I know what you’re thinking, “Assertive?!?! I thought this was a post about civility?”
Stay with me.
Assertiveness requires a level of honesty and clarity that can feel counter-intuitive to someone seeking to practice civility. So then, what does assertive civility look like?
When you are not afraid to convey what you think and how you feel, when you are firm about boundaries you do not want others to cross, and when you are comfortable asking for help, you are assertive.
When you are not matching rudeness for rudeness, when you are not overreacting to rude or inappropriate words or actions toward you from someone else, or when you are responding to the problem rather than attacking the person, you are civil.
Being assertive involves measured and clear communication establishing boundaries that promote and protect our well-being. And it includes responding to words or actions that have crossed established boundaries or threaten to do so.
In this way, being assertive is about self-respect. Respect for others is a foundational principle of civility, but respect for one’s own health, safety, and flourishing is also important. P.M. Forni, the author of Choosing Civility, writes, “Healthy attention to our needs does not conflict with the principle of respect for persons upon which civility is built. There is no doubt in my mind that assertiveness is part of the set of quiet but powerful interactive skills of civility.”
Practically speaking, assertiveness is about knowing when to say “yes” to ourselves and when to say “no” to others.
Forni writes again, “This ‘No’ to others is nothing but a ‘Yes’ to ourselves and our needs. We can choose to say no because we are entitled to exercise control over our own expenditures of time and energy. It is our time; it is our energy; it ought to be our choice. By saying no to someone else and yes to ourselves, we aren’t taking something that belongs to others; we are simply keeping something that is rightfully ours. This is commonsensical, and yet it takes practice to transform it into second nature.”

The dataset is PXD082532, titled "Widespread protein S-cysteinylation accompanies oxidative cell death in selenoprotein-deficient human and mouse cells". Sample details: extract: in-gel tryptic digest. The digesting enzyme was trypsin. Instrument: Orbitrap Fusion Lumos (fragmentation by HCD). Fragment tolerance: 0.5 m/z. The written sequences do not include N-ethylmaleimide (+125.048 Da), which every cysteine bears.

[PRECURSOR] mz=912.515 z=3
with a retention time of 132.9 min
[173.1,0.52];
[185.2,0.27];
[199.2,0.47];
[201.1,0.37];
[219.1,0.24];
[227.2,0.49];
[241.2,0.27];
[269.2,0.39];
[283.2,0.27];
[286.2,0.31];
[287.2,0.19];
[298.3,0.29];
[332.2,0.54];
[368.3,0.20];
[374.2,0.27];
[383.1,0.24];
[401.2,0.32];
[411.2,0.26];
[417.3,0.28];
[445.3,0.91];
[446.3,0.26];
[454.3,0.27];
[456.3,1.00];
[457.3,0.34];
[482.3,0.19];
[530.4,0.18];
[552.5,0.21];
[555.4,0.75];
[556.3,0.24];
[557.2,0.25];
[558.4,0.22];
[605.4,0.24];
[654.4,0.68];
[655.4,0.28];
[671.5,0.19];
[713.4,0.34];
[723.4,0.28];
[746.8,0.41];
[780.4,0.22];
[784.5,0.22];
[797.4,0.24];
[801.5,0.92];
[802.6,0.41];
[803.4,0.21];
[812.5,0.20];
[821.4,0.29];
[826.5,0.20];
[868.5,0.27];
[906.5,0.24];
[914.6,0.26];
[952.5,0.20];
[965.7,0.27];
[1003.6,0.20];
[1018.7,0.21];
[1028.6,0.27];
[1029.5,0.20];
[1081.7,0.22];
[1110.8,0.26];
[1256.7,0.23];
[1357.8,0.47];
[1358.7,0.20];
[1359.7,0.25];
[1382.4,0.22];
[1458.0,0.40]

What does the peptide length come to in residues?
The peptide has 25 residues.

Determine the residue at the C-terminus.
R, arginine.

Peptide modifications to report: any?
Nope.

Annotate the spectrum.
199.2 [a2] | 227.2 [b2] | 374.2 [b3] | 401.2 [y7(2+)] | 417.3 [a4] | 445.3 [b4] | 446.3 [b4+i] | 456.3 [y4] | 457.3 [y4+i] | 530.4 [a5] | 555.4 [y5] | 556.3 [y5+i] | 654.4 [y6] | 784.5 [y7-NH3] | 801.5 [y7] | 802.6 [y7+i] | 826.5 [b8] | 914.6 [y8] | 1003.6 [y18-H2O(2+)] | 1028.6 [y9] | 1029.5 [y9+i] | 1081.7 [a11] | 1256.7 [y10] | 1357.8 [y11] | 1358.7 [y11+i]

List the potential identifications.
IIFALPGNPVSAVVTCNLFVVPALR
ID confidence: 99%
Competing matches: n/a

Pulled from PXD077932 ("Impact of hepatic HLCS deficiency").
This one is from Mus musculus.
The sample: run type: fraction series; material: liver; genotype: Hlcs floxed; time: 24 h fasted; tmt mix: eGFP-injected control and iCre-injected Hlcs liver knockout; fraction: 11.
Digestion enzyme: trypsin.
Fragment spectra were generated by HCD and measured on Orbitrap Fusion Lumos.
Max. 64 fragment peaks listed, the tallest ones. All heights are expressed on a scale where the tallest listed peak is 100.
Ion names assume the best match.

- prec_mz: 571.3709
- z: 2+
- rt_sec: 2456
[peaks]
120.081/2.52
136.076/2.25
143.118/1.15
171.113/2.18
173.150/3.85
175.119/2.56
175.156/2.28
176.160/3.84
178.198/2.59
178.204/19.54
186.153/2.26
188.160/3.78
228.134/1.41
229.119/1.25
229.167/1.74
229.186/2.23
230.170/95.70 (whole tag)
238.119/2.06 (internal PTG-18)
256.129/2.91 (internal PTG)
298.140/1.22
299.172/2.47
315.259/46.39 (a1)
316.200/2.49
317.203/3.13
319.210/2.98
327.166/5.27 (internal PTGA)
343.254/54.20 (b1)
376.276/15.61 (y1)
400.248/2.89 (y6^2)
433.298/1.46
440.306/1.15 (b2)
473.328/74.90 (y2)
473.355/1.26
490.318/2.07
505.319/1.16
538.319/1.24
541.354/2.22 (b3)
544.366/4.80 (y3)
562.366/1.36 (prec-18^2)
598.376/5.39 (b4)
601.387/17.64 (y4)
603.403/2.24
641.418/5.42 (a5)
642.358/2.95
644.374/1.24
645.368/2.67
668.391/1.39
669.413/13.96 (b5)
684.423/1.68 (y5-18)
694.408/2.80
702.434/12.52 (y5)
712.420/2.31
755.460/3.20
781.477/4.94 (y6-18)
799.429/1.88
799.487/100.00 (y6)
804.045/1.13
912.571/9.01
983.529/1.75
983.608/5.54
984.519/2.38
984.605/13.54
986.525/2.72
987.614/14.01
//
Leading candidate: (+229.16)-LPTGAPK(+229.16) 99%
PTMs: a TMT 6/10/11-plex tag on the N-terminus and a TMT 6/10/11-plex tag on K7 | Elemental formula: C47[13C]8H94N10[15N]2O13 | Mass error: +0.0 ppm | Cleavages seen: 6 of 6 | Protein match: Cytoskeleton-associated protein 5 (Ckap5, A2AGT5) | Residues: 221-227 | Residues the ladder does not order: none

Imagine the following scenario, you have a family member named Ron who is aware that another member of the family has said and done deeply hurtful things to you. However, during Ron’s frequent phone calls to you, he tells you about what’s going on with that hurtful family member including what they’ve done together socially. It makes you feel that your hurt and their harmful actions are unimportant to Ron.
Here is how a strong and effective assertive message might sound: “Ron, I appreciate you calling and generally enjoy our conversations. However, I know that you’re aware of the hurt and tension between me and (family member), so when you bring them into our conversations, it makes me feel that the hurt they’ve caused is unimportant to you. This makes it increasingly difficult to want to answer your calls. When we talk in the future, I’d rather not discuss anything related to (family member).”
This statement contains three essential elements of a good assertion:
- Describe the behavior you find objectionable,
- The Disclose the feelings stirred in you by the behavior
- Name the behavior’s effects.
What To Expect Next
Typically, our first “no” is met with reactions ranging from disbelief to defensiveness to obstinance. This is when guilt trips will be attempted to get you to change your mind. What to do?
Say “no” again. Repeat.
If your “No” doesn’t discourage an obstinate and guilt-inducing boundary crosser the first time you utter it, then repeat it, again and again. It’s called the broken record strategy. It’s honest, it’s civil, and it works!
What other examples of civil assertion have you observed?